Your body may be a temple, but your mind, memory experts say, is a palace, or should be, to master remembering. The Memory Palace is one of the notions that Joshua Foer explores in Moonwalking with Einstein: The Art and Science of Remembering Everything, his entertaining and enlightening account of competing in the U.S. Memory Championships.
Narrated by Mike Chamberlain, who genuinely conveys the author’s nerdy and playful persona, Moonwalking began in 2005 when Foer, a 20-something fledging journalist living in his parents’ basement, covered the New York-based championships and met Ed Cooke, a memory Grand Master and delightfully eccentric brainiac. Cooke convinced Foer to become a contender in the contest, becoming his guru and guide over his year of training. In addition, Foer broadened his training by meeting with memory experts and athletes like Cooke’s European colleagues, who, Foer says, make their American counterparts seem like Jamaican bobsledders in the Olympics. While Chamberlain’s curiously random use of accents is a minor distraction, his interpretation of the group’s pub games getting and memorizing women’s phone numbers and stealing kisses against the clock is plenty funny.
Foer focuses first on the construction basics of The Memory Palace, a technique derived from the ancient Greek poet Simonides that takes advantage of the mind’s visual and spatial bent. A physical structure, a childhood home say, is selected from memory and filled, room by room, with the numbers, names, concepts, etc., to be memorized. One has to prepare the items previously, however, by charging them with the most vivid, better yet, erotic and bizarre personal associations possible. Using the PAO (Person Action Object) technique, one can also consolidate and compound the associations, thus producing a moonwalking Einstein, not to mention, Foer writes, the “indecent acts my own grandmother had to commit in the service of my remembering the eight of hearts”. It’s a nutty business inside and out, which Chamberlain as Foer conveys drily, none more so than when, working at his desk in anti-distraction earmuffs and goggles, he looks up to find his father staring at him.
While the narrative follows the calendar leading up to the competition, relevant digressions include looks at the clinical and other literature about mnemonists, plus visits with living examples. Tony Bouzon, a memory entrepreneur; ‘savants’ like 'Rainman' Kim Peek and 'pi' reciter Daniel Tammet; and memory researchers are interviewed, which raises issues and controversies related to autism, intelligence, and photographic memory. We also grasp more of the reality of those who suffer from remembering too much or too little. Foer additionally spends time exploring cultural questions of memory and memorizing; once considered a sign of nobility, what will be its fate in our infinite, digitally preserved age?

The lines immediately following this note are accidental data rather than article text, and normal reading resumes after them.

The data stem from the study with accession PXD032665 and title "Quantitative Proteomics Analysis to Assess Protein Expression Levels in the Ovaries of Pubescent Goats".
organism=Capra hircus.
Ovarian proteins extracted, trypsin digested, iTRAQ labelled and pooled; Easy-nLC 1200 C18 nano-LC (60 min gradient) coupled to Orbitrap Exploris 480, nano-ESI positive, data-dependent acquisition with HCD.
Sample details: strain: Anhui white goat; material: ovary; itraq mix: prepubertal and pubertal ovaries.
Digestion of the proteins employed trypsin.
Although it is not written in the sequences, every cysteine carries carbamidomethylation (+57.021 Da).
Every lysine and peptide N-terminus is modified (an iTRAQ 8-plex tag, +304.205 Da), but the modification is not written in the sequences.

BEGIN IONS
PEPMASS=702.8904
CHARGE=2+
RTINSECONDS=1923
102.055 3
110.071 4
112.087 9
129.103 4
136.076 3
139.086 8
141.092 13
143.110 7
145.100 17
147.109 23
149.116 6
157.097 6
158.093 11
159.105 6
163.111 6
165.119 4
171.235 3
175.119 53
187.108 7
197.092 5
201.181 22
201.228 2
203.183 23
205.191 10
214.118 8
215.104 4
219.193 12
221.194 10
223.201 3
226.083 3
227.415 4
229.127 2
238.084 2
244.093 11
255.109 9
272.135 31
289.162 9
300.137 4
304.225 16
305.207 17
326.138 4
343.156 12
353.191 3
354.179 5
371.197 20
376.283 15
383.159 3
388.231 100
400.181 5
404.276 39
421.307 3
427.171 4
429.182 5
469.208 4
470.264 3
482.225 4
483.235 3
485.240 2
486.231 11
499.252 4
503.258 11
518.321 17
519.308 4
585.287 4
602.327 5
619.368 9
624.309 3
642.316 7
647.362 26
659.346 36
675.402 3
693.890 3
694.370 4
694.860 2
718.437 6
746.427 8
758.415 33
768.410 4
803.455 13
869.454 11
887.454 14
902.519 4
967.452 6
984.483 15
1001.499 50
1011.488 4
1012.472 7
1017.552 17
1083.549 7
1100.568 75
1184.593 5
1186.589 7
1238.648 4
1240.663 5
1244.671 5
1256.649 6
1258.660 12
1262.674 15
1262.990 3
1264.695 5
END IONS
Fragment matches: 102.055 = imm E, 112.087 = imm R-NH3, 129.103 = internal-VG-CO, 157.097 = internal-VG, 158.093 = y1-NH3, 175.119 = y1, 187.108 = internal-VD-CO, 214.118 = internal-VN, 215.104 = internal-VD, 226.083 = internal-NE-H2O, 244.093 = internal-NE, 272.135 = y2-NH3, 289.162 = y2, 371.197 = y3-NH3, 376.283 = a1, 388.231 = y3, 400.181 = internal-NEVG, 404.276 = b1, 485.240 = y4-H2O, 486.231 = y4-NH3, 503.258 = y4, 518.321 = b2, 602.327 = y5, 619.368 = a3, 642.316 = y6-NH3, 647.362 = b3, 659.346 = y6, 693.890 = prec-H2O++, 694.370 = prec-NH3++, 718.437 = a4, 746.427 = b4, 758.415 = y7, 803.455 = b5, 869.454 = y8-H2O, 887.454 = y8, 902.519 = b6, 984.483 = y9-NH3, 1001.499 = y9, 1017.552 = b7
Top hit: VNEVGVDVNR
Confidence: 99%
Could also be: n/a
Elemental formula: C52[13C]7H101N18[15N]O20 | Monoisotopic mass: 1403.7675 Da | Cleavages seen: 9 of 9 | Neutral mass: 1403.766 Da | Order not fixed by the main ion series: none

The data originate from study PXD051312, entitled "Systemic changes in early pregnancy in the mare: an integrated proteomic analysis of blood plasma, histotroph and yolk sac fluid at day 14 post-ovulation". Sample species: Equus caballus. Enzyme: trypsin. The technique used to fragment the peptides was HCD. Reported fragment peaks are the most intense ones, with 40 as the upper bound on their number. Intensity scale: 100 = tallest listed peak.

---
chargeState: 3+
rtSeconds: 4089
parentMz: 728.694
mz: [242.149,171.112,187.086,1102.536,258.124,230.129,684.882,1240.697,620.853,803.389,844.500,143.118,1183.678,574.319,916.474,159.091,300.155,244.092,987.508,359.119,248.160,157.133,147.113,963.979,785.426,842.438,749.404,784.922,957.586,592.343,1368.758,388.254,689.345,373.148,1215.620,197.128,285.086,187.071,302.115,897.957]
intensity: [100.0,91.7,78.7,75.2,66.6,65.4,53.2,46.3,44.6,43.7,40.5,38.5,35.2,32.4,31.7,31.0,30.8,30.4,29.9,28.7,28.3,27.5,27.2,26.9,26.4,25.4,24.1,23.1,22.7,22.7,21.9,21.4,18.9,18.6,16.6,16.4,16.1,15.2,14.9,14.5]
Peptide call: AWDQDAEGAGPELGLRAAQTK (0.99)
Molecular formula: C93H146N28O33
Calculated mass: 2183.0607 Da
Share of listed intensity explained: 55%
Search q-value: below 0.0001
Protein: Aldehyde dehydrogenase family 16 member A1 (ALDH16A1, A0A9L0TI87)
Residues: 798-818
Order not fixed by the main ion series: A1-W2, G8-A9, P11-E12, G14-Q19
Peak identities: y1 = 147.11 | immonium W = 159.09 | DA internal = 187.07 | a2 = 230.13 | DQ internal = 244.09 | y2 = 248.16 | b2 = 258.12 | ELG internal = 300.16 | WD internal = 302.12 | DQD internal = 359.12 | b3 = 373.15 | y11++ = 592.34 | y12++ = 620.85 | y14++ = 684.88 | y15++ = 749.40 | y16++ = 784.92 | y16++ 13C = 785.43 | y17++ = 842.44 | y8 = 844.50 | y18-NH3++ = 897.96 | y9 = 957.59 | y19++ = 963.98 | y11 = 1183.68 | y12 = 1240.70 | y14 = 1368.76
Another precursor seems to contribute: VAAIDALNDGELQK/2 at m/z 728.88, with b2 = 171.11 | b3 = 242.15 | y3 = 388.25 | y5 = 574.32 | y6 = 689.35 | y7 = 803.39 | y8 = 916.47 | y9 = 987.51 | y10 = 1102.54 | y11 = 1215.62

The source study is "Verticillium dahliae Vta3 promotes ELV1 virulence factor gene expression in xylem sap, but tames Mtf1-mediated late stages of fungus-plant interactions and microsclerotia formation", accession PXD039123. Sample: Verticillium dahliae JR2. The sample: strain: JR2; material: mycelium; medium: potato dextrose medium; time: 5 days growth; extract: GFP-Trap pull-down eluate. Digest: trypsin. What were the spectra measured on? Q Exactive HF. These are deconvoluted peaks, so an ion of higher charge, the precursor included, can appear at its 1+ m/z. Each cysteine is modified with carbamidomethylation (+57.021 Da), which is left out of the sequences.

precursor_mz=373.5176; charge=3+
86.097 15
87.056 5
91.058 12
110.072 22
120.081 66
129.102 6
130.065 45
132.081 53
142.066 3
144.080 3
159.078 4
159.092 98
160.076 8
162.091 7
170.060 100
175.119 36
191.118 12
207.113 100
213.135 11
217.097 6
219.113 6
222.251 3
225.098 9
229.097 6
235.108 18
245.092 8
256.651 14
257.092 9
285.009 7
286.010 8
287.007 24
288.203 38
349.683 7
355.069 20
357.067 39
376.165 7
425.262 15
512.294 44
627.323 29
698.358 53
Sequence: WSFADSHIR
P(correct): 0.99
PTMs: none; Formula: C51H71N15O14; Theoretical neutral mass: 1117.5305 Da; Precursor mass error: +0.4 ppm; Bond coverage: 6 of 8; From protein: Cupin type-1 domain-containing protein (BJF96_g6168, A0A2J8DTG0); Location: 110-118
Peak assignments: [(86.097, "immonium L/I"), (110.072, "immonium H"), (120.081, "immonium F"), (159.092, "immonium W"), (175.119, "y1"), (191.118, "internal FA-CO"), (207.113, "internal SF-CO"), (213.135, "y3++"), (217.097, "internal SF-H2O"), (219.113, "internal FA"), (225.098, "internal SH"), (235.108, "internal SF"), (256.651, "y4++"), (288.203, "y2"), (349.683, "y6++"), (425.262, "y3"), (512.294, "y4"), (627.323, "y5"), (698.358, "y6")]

The idea of actually “moonwalking with Einstein” encapsulates wonder and delight at the boundaries of knowledge; so does Foer’s memorable book. Elly Schull Meeks
Foer's unlikely journey from chronically forgetful science journalist to U.S. Memory Champion frames a revelatory exploration of the vast, hidden impact of memory on every aspect of our lives.
On average, people squander 40 days annually compensating for things they've forgotten. Joshua Foer used to be one of those people. But after a year of memory training, he found himself in the finals of the U.S. Memory Championship. Even more important, Foer found a vital truth we too often forget: In every way that matters, we are the sum of our memories.
Moonwalking with Einstein draws on cutting-edge research, a surprising cultural history of memory, and venerable tricks of the mentalist's trade to transform our understanding of human remembering. Under the tutelage of top "mental athletes", he learns ancient techniques once employed by Cicero to memorize his speeches and by Medieval scholars to memorize entire books. Using methods that have been largely forgotten, Foer discovers that we can all dramatically improve our memories.
Immersing himself obsessively in a quirky subculture of competitive memorizers, Foer learns to apply techniques that call on imagination as much as determination - showing that memorization can be anything but rote. From the PAO system, which converts numbers into lurid images, to the memory palace, in which memories are stored in the rooms of imaginary structures, Foer's experience shows that the World Memory Championships are less a test of memory than of perseverance and creativity.
At a time when electronic devices have all but rendered our individual memories obsolete, Foer's bid to resurrect the forgotten art of remembering becomes an urgent quest. Moonwalking with Einstein brings Joshua Foer to the apex of the U.S. Memory Championship and readers to a profound appreciation of a gift we all possess but that too often slips our minds.
©2011 Joshua Foer (P)2011 Penguin